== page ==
The study highlights the devastating impact of eucalyptus monoculture, pointing to the need to resize the plantation's extension in order to recover the local native vegetation, contribute to the recovery of the region's water recharge and to biodiversity, and to the mitigation of the consequent social impacts suffered by the surrounding communities, whom are themselves central to the search for solutions to the socio-environmental problems created by this situation.

The research reveals the responsibility of the financial institutions that foster the development of eucalyptus monoculture, since it is up to them to demand the adoption of socio-environmental commitments and safeguards by the companies that carry out this type of activity, in order to prevent and mitigate the impacts identified in the study.

Fair Finance Guide Brazil and the results of the study

The socio-environmental violations caused by Aperam in Alto Jequitinhonha link to three themes evaluated in the Guide for Responsible Banking (GBR);  Human Rights, Forests, and Environment. In the last assessment, on a scale of zero to ten, the banks received an average score of 6 points in Environment, while in Human Rights the average performance was 3.6 and, in Forests, 2.5.

According to the study, between 2016 and 2017, the National Bank for Economic and Social Development (BNDES) was the second main financier of Aperam Bioenergy's activities, having contributed R$34,054,000.00 to the company. On its website, Aperam informs that "this company is supported by BNDES".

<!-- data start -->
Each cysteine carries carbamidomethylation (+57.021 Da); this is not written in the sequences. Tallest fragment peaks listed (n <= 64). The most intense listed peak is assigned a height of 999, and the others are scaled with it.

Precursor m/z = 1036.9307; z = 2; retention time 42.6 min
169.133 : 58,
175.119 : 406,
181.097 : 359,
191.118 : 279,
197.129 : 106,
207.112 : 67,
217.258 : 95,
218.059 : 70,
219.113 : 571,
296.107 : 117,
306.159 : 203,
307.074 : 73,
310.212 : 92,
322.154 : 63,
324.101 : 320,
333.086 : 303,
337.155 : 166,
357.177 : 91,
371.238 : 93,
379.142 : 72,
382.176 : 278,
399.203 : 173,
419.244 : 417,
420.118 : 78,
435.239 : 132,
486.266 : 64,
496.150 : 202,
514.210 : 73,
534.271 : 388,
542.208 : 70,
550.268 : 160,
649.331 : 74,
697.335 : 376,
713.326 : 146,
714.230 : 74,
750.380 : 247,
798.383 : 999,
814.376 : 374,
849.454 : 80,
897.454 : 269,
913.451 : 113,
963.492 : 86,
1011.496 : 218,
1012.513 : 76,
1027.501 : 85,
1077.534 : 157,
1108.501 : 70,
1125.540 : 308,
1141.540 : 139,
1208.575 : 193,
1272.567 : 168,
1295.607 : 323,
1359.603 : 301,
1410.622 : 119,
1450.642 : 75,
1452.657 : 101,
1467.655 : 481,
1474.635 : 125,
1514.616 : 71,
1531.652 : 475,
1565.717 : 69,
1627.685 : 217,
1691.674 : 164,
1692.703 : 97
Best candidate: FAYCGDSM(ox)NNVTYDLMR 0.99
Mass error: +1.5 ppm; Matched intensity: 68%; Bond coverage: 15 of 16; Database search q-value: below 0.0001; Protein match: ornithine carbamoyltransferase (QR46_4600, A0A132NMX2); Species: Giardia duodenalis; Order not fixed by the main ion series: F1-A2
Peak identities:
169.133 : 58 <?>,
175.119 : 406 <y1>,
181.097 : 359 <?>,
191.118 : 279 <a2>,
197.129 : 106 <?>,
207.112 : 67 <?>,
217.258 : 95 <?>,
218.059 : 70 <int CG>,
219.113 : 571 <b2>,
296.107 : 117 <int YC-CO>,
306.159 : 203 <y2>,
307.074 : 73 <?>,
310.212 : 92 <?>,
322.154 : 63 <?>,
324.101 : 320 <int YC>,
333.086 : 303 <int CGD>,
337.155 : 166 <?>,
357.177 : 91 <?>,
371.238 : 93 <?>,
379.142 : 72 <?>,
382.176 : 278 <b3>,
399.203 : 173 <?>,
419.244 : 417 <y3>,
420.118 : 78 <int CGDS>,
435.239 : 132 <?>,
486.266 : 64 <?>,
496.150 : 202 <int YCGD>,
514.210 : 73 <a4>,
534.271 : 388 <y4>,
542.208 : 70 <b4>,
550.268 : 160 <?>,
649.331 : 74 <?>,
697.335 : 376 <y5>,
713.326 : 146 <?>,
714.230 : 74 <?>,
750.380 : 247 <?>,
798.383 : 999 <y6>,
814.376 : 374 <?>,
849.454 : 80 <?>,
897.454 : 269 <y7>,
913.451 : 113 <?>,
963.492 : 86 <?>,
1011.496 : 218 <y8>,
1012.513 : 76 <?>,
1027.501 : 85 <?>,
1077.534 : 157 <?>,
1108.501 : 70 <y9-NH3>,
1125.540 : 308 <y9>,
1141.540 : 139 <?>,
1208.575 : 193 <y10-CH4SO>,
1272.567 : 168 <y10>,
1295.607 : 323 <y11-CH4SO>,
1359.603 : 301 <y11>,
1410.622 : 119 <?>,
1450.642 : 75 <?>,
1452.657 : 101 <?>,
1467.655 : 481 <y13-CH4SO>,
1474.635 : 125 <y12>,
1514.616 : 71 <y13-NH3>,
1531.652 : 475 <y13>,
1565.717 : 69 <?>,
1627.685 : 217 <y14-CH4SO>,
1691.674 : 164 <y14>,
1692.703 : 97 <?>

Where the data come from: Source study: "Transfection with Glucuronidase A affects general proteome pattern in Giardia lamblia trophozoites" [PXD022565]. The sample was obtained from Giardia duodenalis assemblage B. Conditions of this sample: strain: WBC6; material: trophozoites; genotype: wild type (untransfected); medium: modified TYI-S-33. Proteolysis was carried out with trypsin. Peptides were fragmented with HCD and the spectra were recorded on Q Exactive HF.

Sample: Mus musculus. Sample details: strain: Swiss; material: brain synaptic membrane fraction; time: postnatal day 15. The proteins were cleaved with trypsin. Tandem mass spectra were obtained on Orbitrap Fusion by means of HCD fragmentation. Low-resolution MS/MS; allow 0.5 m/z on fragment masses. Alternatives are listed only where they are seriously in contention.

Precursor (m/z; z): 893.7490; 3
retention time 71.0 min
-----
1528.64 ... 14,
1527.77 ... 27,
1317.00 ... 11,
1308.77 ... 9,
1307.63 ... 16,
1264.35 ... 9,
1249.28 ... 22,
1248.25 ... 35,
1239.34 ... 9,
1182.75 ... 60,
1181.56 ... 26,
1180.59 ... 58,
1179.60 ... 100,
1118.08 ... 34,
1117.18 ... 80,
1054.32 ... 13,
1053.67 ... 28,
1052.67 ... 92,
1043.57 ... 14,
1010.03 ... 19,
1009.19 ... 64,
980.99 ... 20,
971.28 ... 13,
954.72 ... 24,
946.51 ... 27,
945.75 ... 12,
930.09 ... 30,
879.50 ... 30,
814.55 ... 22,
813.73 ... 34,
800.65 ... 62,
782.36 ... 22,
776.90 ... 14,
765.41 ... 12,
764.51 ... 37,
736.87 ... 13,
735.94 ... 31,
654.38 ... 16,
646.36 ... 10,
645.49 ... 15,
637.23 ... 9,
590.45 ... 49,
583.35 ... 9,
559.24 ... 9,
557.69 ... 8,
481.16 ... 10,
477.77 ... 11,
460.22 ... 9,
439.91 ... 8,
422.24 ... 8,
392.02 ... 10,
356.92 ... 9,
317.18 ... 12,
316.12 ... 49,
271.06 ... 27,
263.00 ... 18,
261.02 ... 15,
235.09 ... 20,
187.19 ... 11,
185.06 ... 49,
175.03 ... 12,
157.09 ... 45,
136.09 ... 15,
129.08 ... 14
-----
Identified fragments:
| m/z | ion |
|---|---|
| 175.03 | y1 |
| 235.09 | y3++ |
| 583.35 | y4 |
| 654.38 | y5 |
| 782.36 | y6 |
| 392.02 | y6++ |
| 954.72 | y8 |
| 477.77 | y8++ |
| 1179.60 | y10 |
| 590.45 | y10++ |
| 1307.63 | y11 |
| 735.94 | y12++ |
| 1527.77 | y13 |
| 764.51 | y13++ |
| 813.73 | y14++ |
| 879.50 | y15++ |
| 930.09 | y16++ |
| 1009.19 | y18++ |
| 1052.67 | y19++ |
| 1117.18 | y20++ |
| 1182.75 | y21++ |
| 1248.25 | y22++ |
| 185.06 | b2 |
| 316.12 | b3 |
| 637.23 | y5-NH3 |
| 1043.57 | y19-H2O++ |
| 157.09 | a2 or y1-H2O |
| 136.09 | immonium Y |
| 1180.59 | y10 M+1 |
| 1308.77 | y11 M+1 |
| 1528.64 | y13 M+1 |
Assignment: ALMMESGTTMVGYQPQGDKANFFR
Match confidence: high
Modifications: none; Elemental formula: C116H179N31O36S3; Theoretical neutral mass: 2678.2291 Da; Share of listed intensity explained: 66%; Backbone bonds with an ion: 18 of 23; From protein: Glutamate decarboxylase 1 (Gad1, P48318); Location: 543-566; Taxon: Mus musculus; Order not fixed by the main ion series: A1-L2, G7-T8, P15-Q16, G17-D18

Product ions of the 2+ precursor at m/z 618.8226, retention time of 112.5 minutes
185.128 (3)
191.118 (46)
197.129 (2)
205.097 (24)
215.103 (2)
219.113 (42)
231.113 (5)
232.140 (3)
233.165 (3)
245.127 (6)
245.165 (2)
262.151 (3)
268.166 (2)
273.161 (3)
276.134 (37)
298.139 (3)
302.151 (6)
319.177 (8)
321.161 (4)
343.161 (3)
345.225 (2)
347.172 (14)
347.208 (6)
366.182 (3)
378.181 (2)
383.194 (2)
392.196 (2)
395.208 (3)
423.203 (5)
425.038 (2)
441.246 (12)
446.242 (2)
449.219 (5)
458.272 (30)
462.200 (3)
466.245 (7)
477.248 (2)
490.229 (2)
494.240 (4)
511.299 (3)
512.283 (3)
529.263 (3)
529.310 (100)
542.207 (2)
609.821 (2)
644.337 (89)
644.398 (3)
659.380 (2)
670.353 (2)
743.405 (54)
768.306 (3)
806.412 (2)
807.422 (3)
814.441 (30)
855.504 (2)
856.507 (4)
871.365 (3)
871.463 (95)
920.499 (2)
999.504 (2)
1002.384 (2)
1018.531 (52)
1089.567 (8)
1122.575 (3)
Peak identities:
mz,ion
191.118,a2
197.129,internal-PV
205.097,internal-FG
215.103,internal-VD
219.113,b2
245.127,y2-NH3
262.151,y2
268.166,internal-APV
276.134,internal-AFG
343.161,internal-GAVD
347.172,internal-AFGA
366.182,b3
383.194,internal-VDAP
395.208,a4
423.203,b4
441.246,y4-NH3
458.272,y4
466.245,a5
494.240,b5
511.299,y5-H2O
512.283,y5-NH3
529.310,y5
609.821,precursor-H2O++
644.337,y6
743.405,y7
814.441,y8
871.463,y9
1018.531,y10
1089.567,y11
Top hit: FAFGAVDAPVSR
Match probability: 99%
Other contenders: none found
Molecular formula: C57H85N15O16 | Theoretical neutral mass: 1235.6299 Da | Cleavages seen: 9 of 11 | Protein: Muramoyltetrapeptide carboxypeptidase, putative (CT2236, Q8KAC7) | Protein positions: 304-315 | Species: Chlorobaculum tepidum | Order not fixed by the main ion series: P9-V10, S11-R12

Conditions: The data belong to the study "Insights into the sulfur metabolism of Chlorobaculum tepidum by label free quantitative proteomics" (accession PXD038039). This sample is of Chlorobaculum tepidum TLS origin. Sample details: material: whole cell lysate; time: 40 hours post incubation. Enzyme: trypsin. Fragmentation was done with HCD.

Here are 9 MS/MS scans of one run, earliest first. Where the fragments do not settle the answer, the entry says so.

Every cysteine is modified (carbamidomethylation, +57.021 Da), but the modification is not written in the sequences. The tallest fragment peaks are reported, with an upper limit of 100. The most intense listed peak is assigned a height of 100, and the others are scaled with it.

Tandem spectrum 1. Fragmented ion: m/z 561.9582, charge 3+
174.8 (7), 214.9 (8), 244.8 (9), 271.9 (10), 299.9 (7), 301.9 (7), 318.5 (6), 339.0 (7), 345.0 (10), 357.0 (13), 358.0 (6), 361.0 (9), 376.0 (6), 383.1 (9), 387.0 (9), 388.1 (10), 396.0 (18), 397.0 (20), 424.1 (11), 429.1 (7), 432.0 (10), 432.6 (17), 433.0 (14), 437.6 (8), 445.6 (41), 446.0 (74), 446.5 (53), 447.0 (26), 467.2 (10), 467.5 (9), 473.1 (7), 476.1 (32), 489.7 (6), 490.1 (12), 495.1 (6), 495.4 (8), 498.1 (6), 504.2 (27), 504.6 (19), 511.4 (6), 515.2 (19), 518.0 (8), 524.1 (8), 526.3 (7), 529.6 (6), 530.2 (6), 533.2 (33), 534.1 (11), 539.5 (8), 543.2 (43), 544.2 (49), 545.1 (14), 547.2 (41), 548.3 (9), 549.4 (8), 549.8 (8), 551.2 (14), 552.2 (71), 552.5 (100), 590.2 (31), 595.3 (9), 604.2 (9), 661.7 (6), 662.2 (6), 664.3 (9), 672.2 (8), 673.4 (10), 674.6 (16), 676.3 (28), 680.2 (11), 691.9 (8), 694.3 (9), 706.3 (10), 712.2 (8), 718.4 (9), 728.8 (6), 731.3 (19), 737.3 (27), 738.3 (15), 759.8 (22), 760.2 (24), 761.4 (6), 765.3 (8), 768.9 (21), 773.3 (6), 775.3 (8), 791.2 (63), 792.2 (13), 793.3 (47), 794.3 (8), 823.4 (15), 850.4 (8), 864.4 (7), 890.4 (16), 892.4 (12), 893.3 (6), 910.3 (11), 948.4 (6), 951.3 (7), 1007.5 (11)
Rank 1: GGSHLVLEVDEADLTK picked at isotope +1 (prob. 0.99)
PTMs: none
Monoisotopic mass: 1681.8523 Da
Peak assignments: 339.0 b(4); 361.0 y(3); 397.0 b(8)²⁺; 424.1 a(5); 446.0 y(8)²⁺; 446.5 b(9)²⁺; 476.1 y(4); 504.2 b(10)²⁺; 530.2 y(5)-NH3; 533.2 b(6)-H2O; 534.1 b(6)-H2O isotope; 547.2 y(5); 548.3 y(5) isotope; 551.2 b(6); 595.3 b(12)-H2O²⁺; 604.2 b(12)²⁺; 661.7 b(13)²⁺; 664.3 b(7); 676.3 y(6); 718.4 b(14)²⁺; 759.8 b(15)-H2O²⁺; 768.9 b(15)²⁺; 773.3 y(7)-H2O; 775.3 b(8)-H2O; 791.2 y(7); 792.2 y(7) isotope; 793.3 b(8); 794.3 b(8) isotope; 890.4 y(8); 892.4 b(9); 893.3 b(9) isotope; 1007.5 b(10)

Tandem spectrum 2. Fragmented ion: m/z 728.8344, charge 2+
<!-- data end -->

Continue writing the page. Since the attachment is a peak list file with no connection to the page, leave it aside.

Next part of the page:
When we analyze the grades received by the bank in the 2018 and 2020 editions of the GBR, we see the low performance in the themes related to the study, especially the theme Forests and Environment.

The study also highlights that between the years 2016 and 2018, Banco Votorantim (BV) financed Aperam's activities, having contributed R$ 2,582,000.00 to the company. The analysis of its performance in the last two editions of the GBR also indicates low commitments. In its case, there is special emphasis on the themes of Human Rights and Forests, with average scores of less than three on a scale of zero to ten.

The banks mentioned were previously informed of the study's results on February 23, 2022, however, only the BNDES responded. The Aperam Group was also notified by means of a letter sent to the Aperam South America headquarters, on May 18, 2022. A letter was also sent to the headquarters located in Luxembourg, on May 23, 2022. At the time of publication of this study there has been no response from the company.  The links to the letters and the response from the BNDES can be found here.

The study in full can be found here (in Portuguese).

A summary of the study in English can be found here.